When Foreign Investors Pull Out of U.S. Bonds…
As everyone is celebrating the market at record highs, another record was just broken and no one appears to be celebrating it.
Of course, I’m talking about the fact that the U.S. government debt total has just exceeded $17.0 trillion.
No one should be really surprised, since we continue running deficits each year. This just means that our government debt will continue to climb, with no end in sight.
Government debt totaling $17.0 trillion is a staggering amount of money. That equates to almost $149,000 per taxpayer. Of course, this doesn’t include unfunded liabilities. When you add in Medicare, Social Security liabilities, and a vast assortment of other levels of government debt, the total is well over $100 trillion.
Again, this may not be much of a surprise to our readers, as most of you are aware of our government debt problem; what may be a surprise to many, however, is the continued global demand for U.S. bonds.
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Because we have been able to sell U.S. bonds for so long to investors around the world, this has enabled us to keep spending and to procrastinate when it comes to getting our house in order.
However, I don’t believe this can go on forever. At some point, foreign investors are going to start getting worried that all those trillions of dollars they pumped into U.S. bonds might be worth a whole lot less in the future.
This political circus that we are witnessing in Washington just barely scratches the surface of how much work really needs to get done to solve our government debt problem.
Because the rest of the world is a mess, foreign investors continue to pile into U.S. bonds while hoping that our politicians can actually fix the problem. If you were a large foreign nation with hundreds of billions of dollars invested in our U.S. bonds, wouldn’t you at some point get nervous that you might not get your money back? I know I would be very nervous, especially at these low yields.
We’ve already seen China begin discussing moving away from the U.S. dollar as a reserve currency, and this would mean they could then begin shifting their investments away from U.S. bonds. Even a small, marginal shift would be massive for U.S. bonds.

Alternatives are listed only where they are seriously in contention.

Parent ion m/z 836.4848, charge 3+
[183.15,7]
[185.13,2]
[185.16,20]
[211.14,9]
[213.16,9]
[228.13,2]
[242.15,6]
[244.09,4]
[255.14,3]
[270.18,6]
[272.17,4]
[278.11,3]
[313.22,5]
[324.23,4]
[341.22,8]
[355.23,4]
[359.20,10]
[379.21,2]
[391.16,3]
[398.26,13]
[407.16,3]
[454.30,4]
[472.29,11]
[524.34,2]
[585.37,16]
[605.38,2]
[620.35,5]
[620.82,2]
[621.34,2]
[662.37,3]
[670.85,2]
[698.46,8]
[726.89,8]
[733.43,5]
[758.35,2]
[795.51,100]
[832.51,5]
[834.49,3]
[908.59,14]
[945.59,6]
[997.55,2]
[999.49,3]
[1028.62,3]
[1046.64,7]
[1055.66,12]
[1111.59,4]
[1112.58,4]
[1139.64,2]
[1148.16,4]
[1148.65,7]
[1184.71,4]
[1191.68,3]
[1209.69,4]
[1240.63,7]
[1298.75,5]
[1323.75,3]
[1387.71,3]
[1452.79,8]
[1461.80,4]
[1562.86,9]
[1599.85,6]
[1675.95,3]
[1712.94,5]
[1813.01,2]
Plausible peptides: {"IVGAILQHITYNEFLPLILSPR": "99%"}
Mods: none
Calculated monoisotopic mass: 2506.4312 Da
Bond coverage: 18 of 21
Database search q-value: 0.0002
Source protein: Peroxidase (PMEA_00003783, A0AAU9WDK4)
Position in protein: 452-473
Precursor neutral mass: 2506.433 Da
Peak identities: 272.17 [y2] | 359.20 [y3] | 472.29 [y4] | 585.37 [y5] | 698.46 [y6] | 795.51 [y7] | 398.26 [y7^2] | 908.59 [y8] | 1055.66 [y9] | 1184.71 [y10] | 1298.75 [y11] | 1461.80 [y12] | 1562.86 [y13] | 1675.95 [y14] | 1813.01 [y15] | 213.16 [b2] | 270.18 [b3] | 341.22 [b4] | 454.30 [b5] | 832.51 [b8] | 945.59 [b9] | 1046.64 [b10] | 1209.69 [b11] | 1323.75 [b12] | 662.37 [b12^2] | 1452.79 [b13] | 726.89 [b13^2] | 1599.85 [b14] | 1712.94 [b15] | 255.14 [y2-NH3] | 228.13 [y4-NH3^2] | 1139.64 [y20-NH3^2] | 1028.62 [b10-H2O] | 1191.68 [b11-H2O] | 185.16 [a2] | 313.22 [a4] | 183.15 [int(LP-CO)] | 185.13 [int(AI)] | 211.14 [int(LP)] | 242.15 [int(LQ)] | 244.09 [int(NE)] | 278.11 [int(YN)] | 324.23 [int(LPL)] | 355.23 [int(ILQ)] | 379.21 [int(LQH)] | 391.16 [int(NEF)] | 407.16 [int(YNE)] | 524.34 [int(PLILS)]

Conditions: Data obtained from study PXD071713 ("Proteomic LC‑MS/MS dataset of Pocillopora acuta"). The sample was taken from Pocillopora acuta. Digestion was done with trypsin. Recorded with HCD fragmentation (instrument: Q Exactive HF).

What disturbs me is that none of these facts seem to worry politicians. They simply care about the next year or two. But piling on ever-higher levels of government debt just means that we are taking wealth from future generations.
If foreign investors do decide to diversify away from our government debt, selling U.S. bonds would mean higher interest rates. When a bond declines in price, interest rates increase (they move in opposite directions).
One type of investment to hedge and profit from higher interest rates is exchange-traded funds (ETFs) that move inversely with the price of U.S. bonds, which means they follow interest rates.
One such ETF is the ProShares UltraShort 20+ Year Treasury (NYSE: TBT). The chart of this ETF below also has the 30-year U.S. bond interest rate overlaid versus the price of this ETF. As you can see, from the summer of 2012, long-term interest rates moved from a low of approximately 2.46% to a recent high of 3.9%. During that time, this ETF moved from a low of $56.32 to a recent high of $82.80
Chart courtesy of www.StockCharts.com
Just a note: many exchange-traded funds won’t move completely in sync, as there are lags and issues over a long period of time. The general idea is to look for ways to add assets to a portfolio that would actually move up if interest rates also increased.
The current $17.0-trillion government debt is just the tip of the iceberg. With over $100 trillion in unfunded liabilities and no real plan to fix this mess, over the next decade, I believe foreign investors will begin to sell U.S. bonds due to an ever-increasing government debt—meaning higher interest rates to come.
The following article is from one of our external contributors. It does not represent the opinion of Benzinga and has not been edited.